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Thread: Pottery Barn Dining Table - Quality-Made in the USA?

  1. #1
    habs88 Guest

    Default Pottery Barn Dining Table - Quality-Made in the USA?

    My wife is considering the pottery barn Benchwright Dining table.

    http://www.potterybarn.com/products/...gular%2Dtables

    The price doesn't look that bad. I am concerned about quality. Does pottery barn mfg in the usa? Has anyone had any experience with pottery barn furiture? I am hesitant to purchase from very large companies because it seems they all have moved to china for manufacturing and quality has dropped off.

  2. #2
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    Pottery Barn can be a lot of things. Trendy, Well-marketed, Stylish, but Quality is not in their portfolio. Realize that to get the kind of margins they need to make and support that nice catalog as well as pay Mall rates for real estate, they have to buy cheaply. And they do. Smart Money Magazine did an article in October 2006 titled "Pottery Barn, Unstuffed" (sorry, cant' find it online) where they purchased several thousand dollars work of Pottery Barn pieces (and other trendy makers like Restoration Hardware & Crate and Barrel) and then took them apart. What they found was amazing. There is no substance to their pieces. For example, a 'mahogany' coffee table that was nothing more then thin wood veneer over cardboard. Basically their furniture is little more than future landfill material. I have the article at my store, I'll see if I can locate and scan it to the forum.

    Here's a reference to the article, best I could find online.

    http://www.newsnet5.com/money/11126712/detail.html

    I would avoid Pottery Barn pieces and anyone who markets in the same manner. You're paying a lot of money for that Point of Sale material and mall locations that does not manifest itself in the quality of the goods. That table you are looking at would use a considerable amount of lumber to do it right. Built properly of solid wood, by a real cabinentmaker, it would cost you about $ 3,300. Seeing that Pottery Barn sells it for half that price AND is making mall-location margins, there can be no quality in the goods themselves. One of the very reasons I started this forum was to help out on questions such as this, where getting an education on what makes furniture worthwhile can prevent you from spending money on junk furniture. A properly made table like the one you are looking at, done in solids, will last several hundred years. But they have to be done correctly and use quality raw components or they simply won't stand up.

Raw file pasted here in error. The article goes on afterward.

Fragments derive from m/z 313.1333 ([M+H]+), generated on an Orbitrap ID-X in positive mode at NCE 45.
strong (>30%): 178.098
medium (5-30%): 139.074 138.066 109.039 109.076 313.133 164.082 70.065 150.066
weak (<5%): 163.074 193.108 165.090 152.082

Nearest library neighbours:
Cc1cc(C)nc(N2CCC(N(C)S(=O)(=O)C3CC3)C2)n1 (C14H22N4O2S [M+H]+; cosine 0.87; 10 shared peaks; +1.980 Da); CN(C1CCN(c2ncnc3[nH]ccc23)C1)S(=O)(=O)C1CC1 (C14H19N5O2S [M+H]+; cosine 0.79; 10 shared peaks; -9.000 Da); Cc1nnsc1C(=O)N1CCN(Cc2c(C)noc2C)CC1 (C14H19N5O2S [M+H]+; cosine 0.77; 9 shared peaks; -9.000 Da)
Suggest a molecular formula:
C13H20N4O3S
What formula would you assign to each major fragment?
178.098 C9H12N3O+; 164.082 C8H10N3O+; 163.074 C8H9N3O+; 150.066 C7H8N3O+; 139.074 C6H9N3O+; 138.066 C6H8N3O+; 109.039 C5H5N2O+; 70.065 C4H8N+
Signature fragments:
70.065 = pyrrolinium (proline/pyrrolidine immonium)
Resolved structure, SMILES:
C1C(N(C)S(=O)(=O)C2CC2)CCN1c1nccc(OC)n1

Duane Collie
    Straight answers from thirty-six years in the business.
    My Private Messages are Disabled - Please ask questions here in the forum.

  3. #3
    habs88 Guest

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    Thanks Duane. Your points are sort of what i was expecting but needed to hear.

    Also, we are near Binghamton, NY near the PA border. I am not sure if we should consider Amish furniture?

    I looked at the vendors you carry and didn't see the style of table my wife is looking for. Any suggestions for similar style to the pottery barn table we are looking at?

  4. #4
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    Ahhh...another myth to dispel. Amish furniture. I have to say that I have never come across a single piece of Amish made furniture that I thought was finely crafted. Typically its solid (they do use solids woods) but its largely machine-made. While the Amish like to do the 'quaint' marketing of their products (and they are shrewd in business), in reality they run production wood furniture shops using the latest high speed tools. It true, they are not hooked into the electrical grid but if you ever go to an Amish Workshop you'll see one or two big diesel engines out back pushing the juice for all their power for the tools inside.

    You'll have to get that table custom-built. its looks to have a thick, 8/4 top on it which means its going to use wood that's going to be expensive and heavy. The base will be of 12 or 16 quarter and the joinery of the table is such that those metal stays are more than decorative, they're going to be required to keep the weight of the top from collapsing the base. That table needs to have someone make it that understand the 'rough hewn' look and do it right. Many wood shops can't create the right look to something like that.

    I have a cabinentmaker in Ohio (John Buchanan) who could do a marvelous job on that table - he's a 1-man operation - but I don't know of anyone offhand in your area that does that kind of work.
    Duane Collie
    Straight answers from thirty-six years in the business.
    My Private Messages are Disabled - Please ask questions here in the forum.